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United States v. Martin

February 19, 2010


The opinion of the court was delivered by: Hurley, Senior District Judge


By Notice of Motion dated January 4, 2010, Donna Martin ("Martin" or "defendant") requests that her case be "restore[d]" to the Court's calendar "for purposes of resentencing in the interests of justice." (Def.'s Not. of Motion at 1.)

Defendant was arrested on October 11, 2002 on federal charges of mail fraud, conspiracy to commit mail fraud, and making false statements to the Department of Housing and Urban Development. Following that arrest she was immediately released on bail. On April 13, 2007, she was arrested on an unrelated New York State charge of identity theft in the first degree and detained in state custody. On October 10, 2008, she was sentenced following her conviction on the federal charges to, inter alia, 42 months incarceration and, six days thereafter, i.e. on October 16th, to 1 to 3 years by Queens County Supreme Court Justice Joseph Grosso on her state conviction with credit for time served. Justice Grosso stated that the state sentence should run concurrently to the federal sentence. Against that backdrop, counsel for defendant explains:

Ms. Martin's release date is being noted [by the Bureau of Prisons] as April 29, 2012. However, to the extent that Ms. Martin has served more than thirty (30) months thus far, this Motion moves the Court to set her release date at November, 2010 in the interest of justice, based upon the time . . . which she has already served. Said date would represent a 42 month sentence in total in keeping with the mandate of this Court. (Def.'s Not. of Motion, ¶ 17 (internal citation omitted).)

As correctly noted by the government in opposing the requested relief:

That date [i.e. April 29, 2012] reflects a period of 42 months from the time the Court sentenced Martin on October 10, 2008. By statute, the Bureau of Prisons did not credit Martin with any federal credit for the time she was released on bail but in the custody of another jurisdiction. (Gov't's Jan. 14, 2010 Letter in Opp'n at 2.)


Defendant's application is devoid of any cited authority for the relief requested. Moreover, no reply memorandum has been submitted in response to the government's well-documented position that this Court lacks jurisdiction to resentence Martin so that she will, in effect, receive federal credit for the time she was in state custody prior to imposition of her federal sentence on October 10, 2008.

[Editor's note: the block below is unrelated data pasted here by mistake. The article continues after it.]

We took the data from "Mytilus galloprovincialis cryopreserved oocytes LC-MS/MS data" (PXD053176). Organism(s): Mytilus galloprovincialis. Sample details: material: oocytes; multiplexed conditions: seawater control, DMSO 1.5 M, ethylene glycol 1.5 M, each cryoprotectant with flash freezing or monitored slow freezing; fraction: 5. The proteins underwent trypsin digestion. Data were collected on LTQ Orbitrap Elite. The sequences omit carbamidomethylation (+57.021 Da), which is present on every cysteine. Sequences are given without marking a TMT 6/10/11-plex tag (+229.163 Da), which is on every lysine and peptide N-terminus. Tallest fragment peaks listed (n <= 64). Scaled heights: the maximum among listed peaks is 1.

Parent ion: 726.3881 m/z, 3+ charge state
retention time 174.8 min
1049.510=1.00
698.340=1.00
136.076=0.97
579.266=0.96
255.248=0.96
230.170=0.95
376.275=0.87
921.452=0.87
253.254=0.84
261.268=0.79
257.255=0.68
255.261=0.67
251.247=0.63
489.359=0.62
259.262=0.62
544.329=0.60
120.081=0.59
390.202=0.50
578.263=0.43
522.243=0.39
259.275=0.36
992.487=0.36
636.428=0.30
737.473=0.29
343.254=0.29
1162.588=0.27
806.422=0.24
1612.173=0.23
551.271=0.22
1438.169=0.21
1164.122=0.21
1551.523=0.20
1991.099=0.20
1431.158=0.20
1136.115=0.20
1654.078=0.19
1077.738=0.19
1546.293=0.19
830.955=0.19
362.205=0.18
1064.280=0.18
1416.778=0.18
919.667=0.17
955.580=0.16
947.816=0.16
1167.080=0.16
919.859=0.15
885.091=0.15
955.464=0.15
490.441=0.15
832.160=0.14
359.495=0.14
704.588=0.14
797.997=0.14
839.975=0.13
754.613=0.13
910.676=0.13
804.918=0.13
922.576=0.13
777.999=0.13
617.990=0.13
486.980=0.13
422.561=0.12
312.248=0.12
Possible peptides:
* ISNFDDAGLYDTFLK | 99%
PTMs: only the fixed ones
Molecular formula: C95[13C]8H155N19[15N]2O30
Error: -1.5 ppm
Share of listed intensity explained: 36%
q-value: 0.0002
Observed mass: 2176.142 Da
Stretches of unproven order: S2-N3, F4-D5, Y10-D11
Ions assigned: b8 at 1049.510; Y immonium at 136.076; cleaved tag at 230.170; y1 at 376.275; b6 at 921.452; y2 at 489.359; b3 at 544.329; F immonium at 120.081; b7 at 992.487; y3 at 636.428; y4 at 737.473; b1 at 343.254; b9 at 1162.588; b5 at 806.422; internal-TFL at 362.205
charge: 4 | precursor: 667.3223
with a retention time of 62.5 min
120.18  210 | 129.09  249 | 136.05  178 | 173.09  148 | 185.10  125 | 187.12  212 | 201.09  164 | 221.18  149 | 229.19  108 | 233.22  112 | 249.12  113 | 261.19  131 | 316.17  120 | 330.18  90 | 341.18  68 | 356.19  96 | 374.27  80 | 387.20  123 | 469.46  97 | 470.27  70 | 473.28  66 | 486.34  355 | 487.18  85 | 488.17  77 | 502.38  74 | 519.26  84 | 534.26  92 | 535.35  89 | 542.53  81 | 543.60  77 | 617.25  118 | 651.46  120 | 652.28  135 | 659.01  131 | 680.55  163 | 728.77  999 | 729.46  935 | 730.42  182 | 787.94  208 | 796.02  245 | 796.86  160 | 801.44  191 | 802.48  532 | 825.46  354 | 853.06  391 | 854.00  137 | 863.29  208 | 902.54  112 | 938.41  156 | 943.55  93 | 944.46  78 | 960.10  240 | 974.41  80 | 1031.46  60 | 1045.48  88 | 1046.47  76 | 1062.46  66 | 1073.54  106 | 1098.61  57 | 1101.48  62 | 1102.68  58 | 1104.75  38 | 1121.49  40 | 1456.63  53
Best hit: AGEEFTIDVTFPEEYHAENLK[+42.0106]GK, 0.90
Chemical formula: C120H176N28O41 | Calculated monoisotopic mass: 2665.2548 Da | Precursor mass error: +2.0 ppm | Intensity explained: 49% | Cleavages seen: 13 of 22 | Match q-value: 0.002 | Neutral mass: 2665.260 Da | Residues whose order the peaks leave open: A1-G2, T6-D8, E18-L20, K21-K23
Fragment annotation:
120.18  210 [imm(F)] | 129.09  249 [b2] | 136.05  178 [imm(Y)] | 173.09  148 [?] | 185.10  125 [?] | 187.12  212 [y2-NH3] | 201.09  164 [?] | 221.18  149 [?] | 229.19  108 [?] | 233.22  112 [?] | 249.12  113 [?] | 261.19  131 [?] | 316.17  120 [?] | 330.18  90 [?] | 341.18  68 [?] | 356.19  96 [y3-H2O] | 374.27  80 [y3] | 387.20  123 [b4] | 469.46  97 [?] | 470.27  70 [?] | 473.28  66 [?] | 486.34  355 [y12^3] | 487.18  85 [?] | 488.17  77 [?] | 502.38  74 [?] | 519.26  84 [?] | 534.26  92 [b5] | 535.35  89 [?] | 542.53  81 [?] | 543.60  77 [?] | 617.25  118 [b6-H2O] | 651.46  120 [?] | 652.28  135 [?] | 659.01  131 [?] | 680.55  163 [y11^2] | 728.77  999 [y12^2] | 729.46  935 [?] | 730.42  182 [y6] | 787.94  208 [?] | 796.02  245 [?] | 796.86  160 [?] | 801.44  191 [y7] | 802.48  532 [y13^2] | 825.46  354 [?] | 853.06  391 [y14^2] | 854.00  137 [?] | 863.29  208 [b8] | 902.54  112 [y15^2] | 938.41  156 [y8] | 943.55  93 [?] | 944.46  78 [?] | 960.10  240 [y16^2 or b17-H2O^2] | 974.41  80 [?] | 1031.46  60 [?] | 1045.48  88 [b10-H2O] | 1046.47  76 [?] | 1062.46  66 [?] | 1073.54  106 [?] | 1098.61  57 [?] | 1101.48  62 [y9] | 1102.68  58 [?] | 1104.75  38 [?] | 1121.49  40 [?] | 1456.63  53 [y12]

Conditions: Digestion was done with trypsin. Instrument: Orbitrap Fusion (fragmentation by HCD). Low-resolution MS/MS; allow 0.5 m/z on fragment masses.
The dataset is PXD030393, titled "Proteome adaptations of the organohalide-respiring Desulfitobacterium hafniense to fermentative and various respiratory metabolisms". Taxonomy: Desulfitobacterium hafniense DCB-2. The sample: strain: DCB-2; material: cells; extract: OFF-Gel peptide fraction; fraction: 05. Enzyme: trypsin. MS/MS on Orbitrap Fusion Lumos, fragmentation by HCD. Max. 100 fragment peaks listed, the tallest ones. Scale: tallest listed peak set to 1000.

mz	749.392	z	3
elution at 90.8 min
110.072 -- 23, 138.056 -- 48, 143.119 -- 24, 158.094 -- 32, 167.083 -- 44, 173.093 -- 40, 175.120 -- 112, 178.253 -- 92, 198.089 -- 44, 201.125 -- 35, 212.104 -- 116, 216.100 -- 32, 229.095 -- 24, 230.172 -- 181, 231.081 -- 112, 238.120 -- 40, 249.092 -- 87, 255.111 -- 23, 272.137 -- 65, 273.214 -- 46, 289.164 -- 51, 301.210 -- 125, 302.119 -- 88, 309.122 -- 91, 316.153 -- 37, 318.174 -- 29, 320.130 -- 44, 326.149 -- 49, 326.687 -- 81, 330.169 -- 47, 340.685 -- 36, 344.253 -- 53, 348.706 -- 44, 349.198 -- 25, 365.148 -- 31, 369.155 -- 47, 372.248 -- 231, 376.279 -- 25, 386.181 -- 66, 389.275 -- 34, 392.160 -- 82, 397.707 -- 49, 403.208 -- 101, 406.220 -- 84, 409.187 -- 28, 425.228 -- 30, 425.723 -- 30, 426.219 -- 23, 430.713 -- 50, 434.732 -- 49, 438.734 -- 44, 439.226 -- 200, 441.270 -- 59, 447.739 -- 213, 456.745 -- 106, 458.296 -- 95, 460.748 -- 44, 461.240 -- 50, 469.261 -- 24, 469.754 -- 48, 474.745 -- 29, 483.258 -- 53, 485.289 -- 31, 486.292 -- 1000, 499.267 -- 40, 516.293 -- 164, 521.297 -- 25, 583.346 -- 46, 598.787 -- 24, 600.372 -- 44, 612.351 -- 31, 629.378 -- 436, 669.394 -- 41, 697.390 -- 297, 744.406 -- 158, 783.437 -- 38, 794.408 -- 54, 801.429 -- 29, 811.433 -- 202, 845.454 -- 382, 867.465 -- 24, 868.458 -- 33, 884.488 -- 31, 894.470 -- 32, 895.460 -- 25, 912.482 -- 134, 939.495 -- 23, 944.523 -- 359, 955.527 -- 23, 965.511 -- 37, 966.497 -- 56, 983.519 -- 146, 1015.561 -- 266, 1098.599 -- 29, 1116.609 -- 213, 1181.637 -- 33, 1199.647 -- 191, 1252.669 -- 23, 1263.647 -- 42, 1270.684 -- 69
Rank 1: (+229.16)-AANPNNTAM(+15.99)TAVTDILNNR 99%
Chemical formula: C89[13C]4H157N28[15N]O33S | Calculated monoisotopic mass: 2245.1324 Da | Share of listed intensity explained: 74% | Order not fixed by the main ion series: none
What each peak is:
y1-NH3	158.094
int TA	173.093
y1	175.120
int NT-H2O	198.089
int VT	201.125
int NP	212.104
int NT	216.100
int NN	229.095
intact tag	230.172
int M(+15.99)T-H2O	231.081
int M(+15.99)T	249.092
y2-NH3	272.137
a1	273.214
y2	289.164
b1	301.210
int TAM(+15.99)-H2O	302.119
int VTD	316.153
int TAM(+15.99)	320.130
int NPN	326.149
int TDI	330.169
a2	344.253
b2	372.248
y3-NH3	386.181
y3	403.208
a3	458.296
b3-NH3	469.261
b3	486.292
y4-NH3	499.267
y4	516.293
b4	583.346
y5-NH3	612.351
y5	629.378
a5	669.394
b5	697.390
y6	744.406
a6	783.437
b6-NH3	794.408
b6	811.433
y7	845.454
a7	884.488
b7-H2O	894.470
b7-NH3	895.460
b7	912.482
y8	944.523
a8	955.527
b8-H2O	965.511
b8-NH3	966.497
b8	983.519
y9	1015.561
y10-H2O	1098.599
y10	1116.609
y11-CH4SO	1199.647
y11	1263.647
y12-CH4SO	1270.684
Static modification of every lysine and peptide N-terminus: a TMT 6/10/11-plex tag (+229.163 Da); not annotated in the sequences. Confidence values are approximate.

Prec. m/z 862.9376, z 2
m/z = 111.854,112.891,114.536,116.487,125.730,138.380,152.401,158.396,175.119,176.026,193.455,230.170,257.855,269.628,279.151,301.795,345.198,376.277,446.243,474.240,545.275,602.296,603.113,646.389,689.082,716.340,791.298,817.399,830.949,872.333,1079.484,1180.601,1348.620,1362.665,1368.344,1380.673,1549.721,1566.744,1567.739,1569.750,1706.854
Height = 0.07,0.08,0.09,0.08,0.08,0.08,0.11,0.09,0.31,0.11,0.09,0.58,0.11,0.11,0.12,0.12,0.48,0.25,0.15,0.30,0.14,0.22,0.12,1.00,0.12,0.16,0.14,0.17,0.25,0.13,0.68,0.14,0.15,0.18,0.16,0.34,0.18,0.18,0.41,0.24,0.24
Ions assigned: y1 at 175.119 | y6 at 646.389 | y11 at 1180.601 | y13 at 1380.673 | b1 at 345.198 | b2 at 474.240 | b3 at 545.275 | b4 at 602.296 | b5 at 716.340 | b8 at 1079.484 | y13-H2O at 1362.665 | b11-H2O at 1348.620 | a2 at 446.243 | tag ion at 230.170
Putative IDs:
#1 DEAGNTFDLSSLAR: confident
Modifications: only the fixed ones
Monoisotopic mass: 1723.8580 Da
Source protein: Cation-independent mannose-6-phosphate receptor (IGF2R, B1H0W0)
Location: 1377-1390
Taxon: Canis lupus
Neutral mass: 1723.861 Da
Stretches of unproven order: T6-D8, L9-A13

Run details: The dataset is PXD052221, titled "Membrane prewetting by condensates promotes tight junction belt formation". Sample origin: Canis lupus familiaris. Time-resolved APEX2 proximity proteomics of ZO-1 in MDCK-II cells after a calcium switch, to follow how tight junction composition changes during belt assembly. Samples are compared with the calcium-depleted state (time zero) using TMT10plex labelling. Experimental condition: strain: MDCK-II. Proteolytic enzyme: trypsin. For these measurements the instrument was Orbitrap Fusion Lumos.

Defendant's invocation of the "interests of justice" in seeking resentencing misconstrues my authority. "A district court has no inherent authority to modify a previously imposed sentence; it may do so only pursuant to statutory authorization." United States v. Soto-Holguin, 163 F.3d 1217, 1220 (10th Cir. 1999)(internal quotation marks deleted), overruled on other grounds, United States v. Meyers, 200 F.3d 715, 721 & n.3 (10th Cir. 2000); cf. 18 U.S.C. § 3582(c)(1)(B). For reasons that are evident from a reading of 18 U.S.C. § 3582 and Federal Rule of Criminal Procedure 35 - portions of which deal with the subject of "[c]orrecting or [r]educing a [s]entence" and "[m]odification of an imposed term of imprisonment" respectfully - neither provision vests the Court with jurisdiction to resentence Martin under the attendant circumstances.

Similarly unavailing is Rule 36 of the Federal Rule of Criminal Procedure which provides a mechanism to correct a "clerical error in a judgment" attributable to an oversight or omission. Fed. R. Crim. P. 36. To the extent "'a district court has inherent power in certain circumstances to correct its acknowledged mistakes,'" (Gov't's Jan. 14, 2010 Letter in Opp'n at 3 (quoting United States v. Rico, 902 F.2d 1065, 1067, 1067 (2d Cir. 1990))) the exercise of such authority presupposes, inter alia, a sentencing error, a prerequisite not claimed by defendant to be present here. And finally, I could not, even following notice to the Bureau of Prisons, convert the present application to one sounding in mandamus and direct the Bureau to provide Martin with the subject credit. See United States v. Gonzalez, 192 F.3d 350, 353 (2d Cir. 1999)("'The Bureau of Prisons, and not the courts, determine . . . whether the defendant should receive credit for any time spent in custody.'") (quoting United States v. Montez-Gaviria, 163 F.3d 697, 700-01 (2d Cir. 1998)); United States v. Whaley, 148 F.3d 205, 206 (2d Cir. 1998)("The Attorney General, through the BOP, possesses the sole authority to make credit determinations pursuant to 18 U.S.C. § 3585(b); the district courts do not have authority to order the BOP to either grant or deny credit . . . .")

In sum, this Court imposed sentence before my counterpart in the state. In doing so, I was aware that Martin would likely receive a concurrent sentence on her state charges. Be that as it may, however, I would not have altered the sentence I imposed even with the power of hindsight as illuminated by Martin via her present application. I felt then, as I do now, that the sentence of 42 months incarceration appropriately addressed the reasons penal sanctions are employed under 18 U.S.C. § 3553 and was no more onerous than necessary to accomplish that goal. But more importantly, I lack the authority to grant the requested relief as earlier explained, even if I felt differently.

For the reasons indicated, the relief requested is denied.


Dated: Central Islip, New York ...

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